How to get around a pre-Hispanic market! ?· How to get around a pre-Hispanic market! ... an indigenous…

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  • The Nhuatl pages:

    How to get around a pre-Hispanic market!

    General Aztecs Tocuaro Kids Contact

    What astounded many of the Spanish conquistadors when they first entered Tenochtitlan, now Mexico City, was the great market of Tlatelolco, to the north. Here are some phrases that would help you in an Aztec market or tianquiz. These can also be used in con-temporary Mexico, around the Mexico City area. Please consult the Aztec Pronunciation page to get a general feel for Nhuatl phonetics. Although prices are stated in contemporary pesos, in ancient Mexico you would trade with cocoa beans and special folded pieces of cloth or capes called quachtin. Asking for... Xinechmolilhuili: quexquich ipatiuh inin matzactli ihuan xitomatl? Please tell me, how much is this pineapple and this tomato? Cehce matzactli, chicuey tomin. Macuilli xitomame caxtolli tomin. Each pineapple, 8 pesos. 5 tomatoes, 15 pesos. Tepitzin onicahquicamat. Nimitzomotlauhtilia, zan yolic xinechmolihui. I understood very little. Please (be so kind as to), tell me very slowly. Nicnequi ome matzactin ihuan xitomatl. Id like 2 pineapples and a tomato.

    Nican ca - Here you go (in payment. Literally, here it is) Tlazohcamati- Thank you Ma cualli cemilhuitl - Have a good day. Letters that are underlined indicate that they should be emphasized when spoken. The Nhuatl shown here is formal; a language approach that is very traditional to the Mexico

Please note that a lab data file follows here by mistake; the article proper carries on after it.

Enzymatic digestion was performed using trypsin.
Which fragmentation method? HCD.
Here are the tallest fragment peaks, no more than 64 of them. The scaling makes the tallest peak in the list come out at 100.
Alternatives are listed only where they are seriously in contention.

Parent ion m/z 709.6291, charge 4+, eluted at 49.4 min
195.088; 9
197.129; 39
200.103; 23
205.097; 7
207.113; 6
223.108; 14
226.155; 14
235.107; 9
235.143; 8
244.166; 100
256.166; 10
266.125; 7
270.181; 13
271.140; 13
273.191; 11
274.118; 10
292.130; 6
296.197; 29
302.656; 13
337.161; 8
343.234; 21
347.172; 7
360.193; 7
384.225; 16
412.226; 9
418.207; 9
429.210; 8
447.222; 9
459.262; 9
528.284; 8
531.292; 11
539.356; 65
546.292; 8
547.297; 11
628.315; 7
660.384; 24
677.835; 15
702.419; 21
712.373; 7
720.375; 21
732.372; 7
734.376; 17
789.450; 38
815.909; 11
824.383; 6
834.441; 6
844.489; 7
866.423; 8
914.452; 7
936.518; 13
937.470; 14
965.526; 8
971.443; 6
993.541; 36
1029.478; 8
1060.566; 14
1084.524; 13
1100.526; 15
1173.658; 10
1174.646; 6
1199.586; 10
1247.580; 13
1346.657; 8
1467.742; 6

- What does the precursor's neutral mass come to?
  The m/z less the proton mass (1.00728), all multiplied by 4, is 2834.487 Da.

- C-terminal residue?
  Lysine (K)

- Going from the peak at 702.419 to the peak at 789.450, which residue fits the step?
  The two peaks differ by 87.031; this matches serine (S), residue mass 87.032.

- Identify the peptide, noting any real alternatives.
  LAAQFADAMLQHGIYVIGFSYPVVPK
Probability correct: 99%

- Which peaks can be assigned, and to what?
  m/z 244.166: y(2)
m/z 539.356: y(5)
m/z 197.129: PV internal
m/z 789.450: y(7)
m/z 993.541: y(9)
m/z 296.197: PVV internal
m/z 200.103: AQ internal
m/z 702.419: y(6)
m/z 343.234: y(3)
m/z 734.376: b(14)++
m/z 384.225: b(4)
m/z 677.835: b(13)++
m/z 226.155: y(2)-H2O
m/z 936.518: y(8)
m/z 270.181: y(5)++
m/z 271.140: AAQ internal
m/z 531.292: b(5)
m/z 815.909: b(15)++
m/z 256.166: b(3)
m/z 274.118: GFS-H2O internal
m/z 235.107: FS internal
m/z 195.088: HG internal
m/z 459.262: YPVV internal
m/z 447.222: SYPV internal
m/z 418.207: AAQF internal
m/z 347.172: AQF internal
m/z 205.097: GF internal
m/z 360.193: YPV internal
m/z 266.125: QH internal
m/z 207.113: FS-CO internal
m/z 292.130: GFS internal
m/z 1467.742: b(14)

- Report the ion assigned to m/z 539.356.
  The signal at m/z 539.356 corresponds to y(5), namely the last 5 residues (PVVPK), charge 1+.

City area.

    The market at San Juan Chamula, an indigenous community in Chia-pas, Mexico

    Find out how to ask questions and name fruit, vegetables, every day and luxury items in a Mexican Tianquiz (market) speaking Nhuatl...

    Accounts from Hernn Cortes and Bernal Daz del Castillo describe that Tlatelolco accommodated more than sixty thousand people in trading activities. They also claimed that this market could pro-vide everything to nobles (pipiltin), priests (topixqueh), artisans and land workers (macehualtin) alike from lake scum (compost from the bottom of Lake Tetzcoco) and fuel, to luxury goods, slaves and animals. The market was divided into distinct sections, each selling a certain type of merchandise.